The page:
Emily Wolfe is represented by Page Blackie Gallery.
Emily Wolfe (b.1972) is the only child of art writer, Richard Wolfe, and distinguished artist, Pamela Wolfe. Since 1998, Wolfe has lived and worked in London – a place that due to its size, climate, and geography, dictates that the population spend its days in high-density living and built spaces are the constant backdrop to life. “I like being indoors, and the climate here is conducive to it. I loved [London] from the moment I got here, and I think it’s a magnificent city.” (Emily Wolfe, quoted in Sam Eichblatt, “Strange Wilderness,” Home New Zealand, 2013).
Emily is a graduate of Elam School of Fine Arts, the University of Auckland, and in 1998 she received the Ryoichi Sasakawa Scholarship to study for a Masters in Fine Arts at the prestigious Slade School of Fine Arts at University College London. Following the completion of her formal education in 2000, Wolfe has regularly exhibited in both hemispheres, travelling between the United Kingdom and New Zealand and thus alternating between these two ways of life – one inherently familiar; the other adopted and now equally habitual. “Yes, I miss New Zealand. I ache for the smell of living things, the open vistas, my parents’ backyard in Freeman’s Bay. I think that’s why I’ve taken to painting on such large canvases – it’s the only time I get to stretch out my arms in a wide space. On the flip side, I’ve fallen in love with the chaos of city life, its monochrome greyness, the gritty air and the way it makes life, and my painting, so much more intense.” (Emily Wolfe, quoted in “Cry Wolfe,” Next, May 2000)
An earlier series of paintings by Wolfe depicted delicate and intricate remnants of lace, the essence of which are similar to the gossamer curtains that feature in much of Wolfe’s later body of work. In these images the viewer peers out of windows obscured by a thin veil of lace curtain that obscures the vista, acting as an intermediary between the internal and external environments. Murky glimpses of the outside world make it difficult for the viewer not to wonder what lies beyond.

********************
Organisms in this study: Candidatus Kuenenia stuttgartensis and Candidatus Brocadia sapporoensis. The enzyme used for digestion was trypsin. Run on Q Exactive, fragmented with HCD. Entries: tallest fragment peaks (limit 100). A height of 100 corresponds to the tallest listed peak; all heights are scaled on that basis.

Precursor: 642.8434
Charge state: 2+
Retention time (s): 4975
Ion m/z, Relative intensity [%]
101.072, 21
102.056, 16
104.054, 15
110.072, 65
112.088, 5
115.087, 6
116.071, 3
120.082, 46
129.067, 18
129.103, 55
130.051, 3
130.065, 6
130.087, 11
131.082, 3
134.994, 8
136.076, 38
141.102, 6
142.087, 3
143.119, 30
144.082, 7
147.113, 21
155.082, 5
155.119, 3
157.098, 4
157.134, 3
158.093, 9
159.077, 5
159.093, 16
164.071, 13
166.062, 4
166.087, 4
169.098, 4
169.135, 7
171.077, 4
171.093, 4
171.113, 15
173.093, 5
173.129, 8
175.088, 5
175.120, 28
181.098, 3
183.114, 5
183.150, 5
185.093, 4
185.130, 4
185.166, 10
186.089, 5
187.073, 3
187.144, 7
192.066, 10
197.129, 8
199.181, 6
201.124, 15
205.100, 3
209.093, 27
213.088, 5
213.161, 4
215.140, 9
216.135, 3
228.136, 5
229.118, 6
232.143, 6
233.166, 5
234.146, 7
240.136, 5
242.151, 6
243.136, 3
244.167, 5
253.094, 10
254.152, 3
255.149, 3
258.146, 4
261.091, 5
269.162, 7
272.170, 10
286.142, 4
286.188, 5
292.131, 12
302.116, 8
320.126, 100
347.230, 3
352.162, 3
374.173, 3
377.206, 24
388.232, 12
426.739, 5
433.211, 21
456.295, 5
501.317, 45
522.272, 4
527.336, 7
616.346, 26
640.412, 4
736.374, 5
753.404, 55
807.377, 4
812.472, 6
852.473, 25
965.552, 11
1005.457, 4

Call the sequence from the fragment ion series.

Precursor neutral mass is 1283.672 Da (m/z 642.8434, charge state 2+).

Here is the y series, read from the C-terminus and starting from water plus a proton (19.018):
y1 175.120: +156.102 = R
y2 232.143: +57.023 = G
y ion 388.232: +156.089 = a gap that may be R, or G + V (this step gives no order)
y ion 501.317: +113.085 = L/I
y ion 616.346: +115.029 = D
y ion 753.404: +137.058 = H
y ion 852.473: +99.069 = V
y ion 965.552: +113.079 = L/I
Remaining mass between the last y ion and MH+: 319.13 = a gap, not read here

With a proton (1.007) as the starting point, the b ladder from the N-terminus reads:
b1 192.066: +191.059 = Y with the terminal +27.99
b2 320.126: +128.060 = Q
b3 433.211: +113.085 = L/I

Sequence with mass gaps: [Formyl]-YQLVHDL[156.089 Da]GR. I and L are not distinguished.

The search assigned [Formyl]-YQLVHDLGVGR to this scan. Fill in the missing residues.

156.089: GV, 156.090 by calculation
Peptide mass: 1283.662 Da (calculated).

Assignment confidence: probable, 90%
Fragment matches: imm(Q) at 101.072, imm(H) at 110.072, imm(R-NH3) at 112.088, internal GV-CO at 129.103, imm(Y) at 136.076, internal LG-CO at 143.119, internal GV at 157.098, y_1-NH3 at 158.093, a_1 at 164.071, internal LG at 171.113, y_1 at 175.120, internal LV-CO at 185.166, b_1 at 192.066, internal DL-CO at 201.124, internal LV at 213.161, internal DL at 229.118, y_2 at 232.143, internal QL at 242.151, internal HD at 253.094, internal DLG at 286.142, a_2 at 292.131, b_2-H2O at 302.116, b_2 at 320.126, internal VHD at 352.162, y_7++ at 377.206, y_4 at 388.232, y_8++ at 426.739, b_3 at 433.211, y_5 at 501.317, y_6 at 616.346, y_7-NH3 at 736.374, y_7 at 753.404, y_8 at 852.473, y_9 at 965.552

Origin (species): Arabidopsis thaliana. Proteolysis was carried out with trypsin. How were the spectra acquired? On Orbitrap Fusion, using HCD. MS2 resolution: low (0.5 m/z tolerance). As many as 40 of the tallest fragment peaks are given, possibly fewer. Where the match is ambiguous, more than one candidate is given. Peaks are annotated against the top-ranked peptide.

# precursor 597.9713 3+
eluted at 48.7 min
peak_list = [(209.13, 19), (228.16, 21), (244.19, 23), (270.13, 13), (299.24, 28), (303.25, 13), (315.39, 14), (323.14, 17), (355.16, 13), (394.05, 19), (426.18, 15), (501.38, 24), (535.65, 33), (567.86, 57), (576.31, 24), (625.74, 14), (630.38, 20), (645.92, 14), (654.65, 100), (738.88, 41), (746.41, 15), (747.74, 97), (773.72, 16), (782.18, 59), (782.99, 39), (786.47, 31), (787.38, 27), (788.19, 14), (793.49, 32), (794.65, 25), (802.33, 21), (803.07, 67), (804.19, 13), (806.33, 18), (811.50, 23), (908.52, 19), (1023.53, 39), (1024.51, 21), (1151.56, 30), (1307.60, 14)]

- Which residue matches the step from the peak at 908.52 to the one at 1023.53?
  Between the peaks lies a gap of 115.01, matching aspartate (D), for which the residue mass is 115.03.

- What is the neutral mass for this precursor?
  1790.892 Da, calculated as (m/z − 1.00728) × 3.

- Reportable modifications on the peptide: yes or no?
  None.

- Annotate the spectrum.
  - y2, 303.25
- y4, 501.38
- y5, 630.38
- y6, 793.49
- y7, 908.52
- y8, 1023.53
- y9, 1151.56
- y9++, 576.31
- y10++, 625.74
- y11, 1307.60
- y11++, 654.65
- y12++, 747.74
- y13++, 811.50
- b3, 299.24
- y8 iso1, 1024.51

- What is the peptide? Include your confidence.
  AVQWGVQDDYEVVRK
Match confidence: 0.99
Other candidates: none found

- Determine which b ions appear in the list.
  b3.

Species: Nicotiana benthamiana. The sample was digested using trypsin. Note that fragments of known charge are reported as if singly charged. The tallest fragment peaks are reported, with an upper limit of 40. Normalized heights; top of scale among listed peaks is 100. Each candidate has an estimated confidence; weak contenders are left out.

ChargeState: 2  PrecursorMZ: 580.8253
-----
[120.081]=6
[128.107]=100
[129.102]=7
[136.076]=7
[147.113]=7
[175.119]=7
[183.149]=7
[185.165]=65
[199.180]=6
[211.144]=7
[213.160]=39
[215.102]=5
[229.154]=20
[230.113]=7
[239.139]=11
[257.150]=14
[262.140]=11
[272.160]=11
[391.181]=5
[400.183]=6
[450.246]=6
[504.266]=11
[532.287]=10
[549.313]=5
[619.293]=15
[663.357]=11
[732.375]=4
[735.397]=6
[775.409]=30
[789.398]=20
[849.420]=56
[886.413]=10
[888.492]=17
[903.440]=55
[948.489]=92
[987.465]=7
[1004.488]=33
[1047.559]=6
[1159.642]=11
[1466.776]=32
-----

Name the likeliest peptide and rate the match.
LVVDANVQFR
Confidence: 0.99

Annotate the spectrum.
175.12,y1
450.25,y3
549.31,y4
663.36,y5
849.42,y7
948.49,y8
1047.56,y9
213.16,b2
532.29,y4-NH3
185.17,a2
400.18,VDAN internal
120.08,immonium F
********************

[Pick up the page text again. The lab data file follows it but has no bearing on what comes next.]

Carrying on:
These delicately veiled windows are often situated in rooms decorated with tatty and peeling wallpaper embossed with faint images of flowers and leaves. Art writer, Malcolm Burgess, described these rooms as being “steeped in a wistful air of the kind that lingers after a wake in the house of the recently departed.” (Malcolm Burgess, “Where the Wild Things Aren’t: The Interior World of Emily Wolfe,” Art New Zealand, no. 129 (Summer, 2008/09)) Emily explains that she has “always been interested in painting things that are somehow worn, decayed, redundant, or just things that are overlooked and seem to have a potential for subject. They’re scenes of something that’s about to happen, or has happened, but they’re not part of the narrative.” (Emily Wolfe, quoted in Sam Eichblatt, “Strange Wilderness,” Home New Zealand, 2013)
There is a disconcerting quietness to Wolfe’s works – an uncertainty and mystery that implies there is more to them than meets the eye. Through painting such beautiful, yet innately unsettling works, Wolfe addresses the “subtle interplay between privacy and exhibitionism as well as realism and the fantastic.” (Onetwenty Gallery, Emily Wolfe: Through a Glass Darkly, exhibition catalogue (Ghent: Onetwenty Gallery)